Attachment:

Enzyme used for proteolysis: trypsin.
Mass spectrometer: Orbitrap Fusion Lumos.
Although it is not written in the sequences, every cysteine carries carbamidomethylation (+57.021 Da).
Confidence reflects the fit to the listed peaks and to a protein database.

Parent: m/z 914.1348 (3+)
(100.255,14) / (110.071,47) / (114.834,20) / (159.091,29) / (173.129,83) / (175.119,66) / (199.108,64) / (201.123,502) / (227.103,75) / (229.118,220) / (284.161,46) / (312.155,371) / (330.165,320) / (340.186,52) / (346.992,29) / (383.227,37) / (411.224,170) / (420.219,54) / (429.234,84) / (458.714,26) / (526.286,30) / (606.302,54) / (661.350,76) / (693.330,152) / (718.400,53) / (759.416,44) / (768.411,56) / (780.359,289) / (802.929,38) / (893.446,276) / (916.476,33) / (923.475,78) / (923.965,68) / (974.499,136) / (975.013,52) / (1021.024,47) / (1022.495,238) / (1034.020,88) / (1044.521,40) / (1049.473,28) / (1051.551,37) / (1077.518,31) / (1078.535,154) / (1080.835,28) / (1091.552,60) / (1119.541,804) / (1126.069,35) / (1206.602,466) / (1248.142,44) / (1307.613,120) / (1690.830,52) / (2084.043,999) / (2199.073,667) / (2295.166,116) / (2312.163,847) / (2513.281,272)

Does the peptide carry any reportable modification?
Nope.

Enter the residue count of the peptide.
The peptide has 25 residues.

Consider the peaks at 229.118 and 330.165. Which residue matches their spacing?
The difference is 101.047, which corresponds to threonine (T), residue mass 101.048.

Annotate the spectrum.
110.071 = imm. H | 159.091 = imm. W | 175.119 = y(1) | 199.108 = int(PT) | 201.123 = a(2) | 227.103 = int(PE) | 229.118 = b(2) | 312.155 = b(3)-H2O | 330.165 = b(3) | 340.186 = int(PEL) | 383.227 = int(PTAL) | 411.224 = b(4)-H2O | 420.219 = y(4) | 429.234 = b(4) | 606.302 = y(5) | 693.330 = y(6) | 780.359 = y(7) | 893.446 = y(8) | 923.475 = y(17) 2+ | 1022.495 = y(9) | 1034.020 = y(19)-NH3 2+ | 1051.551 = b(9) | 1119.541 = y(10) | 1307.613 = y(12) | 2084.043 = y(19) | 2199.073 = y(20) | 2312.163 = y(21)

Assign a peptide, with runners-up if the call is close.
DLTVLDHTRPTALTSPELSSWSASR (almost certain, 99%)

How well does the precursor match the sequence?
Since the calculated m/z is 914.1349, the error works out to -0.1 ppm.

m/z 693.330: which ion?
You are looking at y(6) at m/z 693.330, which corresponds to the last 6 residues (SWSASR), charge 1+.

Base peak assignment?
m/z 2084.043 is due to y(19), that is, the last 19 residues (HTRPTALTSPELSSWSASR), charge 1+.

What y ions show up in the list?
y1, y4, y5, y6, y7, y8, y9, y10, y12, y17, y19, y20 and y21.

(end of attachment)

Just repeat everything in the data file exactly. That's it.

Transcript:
Enzyme used for proteolysis: trypsin.
Mass spectrometer: Orbitrap Fusion Lumos.
Although it is not written in the sequences, every cysteine carries carbamidomethylation (+57.021 Da).
Confidence reflects the fit to the listed peaks and to a protein database.

Parent: m/z 914.1348 (3+)
(100.255,14) / (110.071,47) / (114.834,20) / (159.091,29) / (173.129,83) / (175.119,66) / (199.108,64) / (201.123,502) / (227.103,75) / (229.118,220) / (284.161,46) / (312.155,371) / (330.165,320) / (340.186,52) / (346.992,29) / (383.227,37) / (411.224,170) / (420.219,54) / (429.234,84) / (458.714,26) / (526.286,30) / (606.302,54) / (661.350,76) / (693.330,152) / (718.400,53) / (759.416,44) / (768.411,56) / (780.359,289) / (802.929,38) / (893.446,276) / (916.476,33) / (923.475,78) / (923.965,68) / (974.499,136) / (975.013,52) / (1021.024,47) / (1022.495,238) / (1034.020,88) / (1044.521,40) / (1049.473,28) / (1051.551,37) / (1077.518,31) / (1078.535,154) / (1080.835,28) / (1091.552,60) / (1119.541,804) / (1126.069,35) / (1206.602,466) / (1248.142,44) / (1307.613,120) / (1690.830,52) / (2084.043,999) / (2199.073,667) / (2295.166,116) / (2312.163,847) / (2513.281,272)

Does the peptide carry any reportable modification?
Nope.

Enter the residue count of the peptide.
The peptide has 25 residues.

Consider the peaks at 229.118 and 330.165. Which residue matches their spacing?
The difference is 101.047, which corresponds to threonine (T), residue mass 101.048.

Annotate the spectrum.
110.071 = imm. H | 159.091 = imm. W | 175.119 = y(1) | 199.108 = int(PT) | 201.123 = a(2) | 227.103 = int(PE) | 229.118 = b(2) | 312.155 = b(3)-H2O | 330.165 = b(3) | 340.186 = int(PEL) | 383.227 = int(PTAL) | 411.224 = b(4)-H2O | 420.219 = y(4) | 429.234 = b(4) | 606.302 = y(5) | 693.330 = y(6) | 780.359 = y(7) | 893.446 = y(8) | 923.475 = y(17) 2+ | 1022.495 = y(9) | 1034.020 = y(19)-NH3 2+ | 1051.551 = b(9) | 1119.541 = y(10) | 1307.613 = y(12) | 2084.043 = y(19) | 2199.073 = y(20) | 2312.163 = y(21)

Assign a peptide, with runners-up if the call is close.
DLTVLDHTRPTALTSPELSSWSASR (almost certain, 99%)

How well does the precursor match the sequence?
Since the calculated m/z is 914.1349, the error works out to -0.1 ppm.

m/z 693.330: which ion?
You are looking at y(6) at m/z 693.330, which corresponds to the last 6 residues (SWSASR), charge 1+.

Base peak assignment?
m/z 2084.043 is due to y(19), that is, the last 19 residues (HTRPTALTSPELSSWSASR), charge 1+.

What y ions show up in the list?
y1, y4, y5, y6, y7, y8, y9, y10, y12, y17, y19, y20 and y21.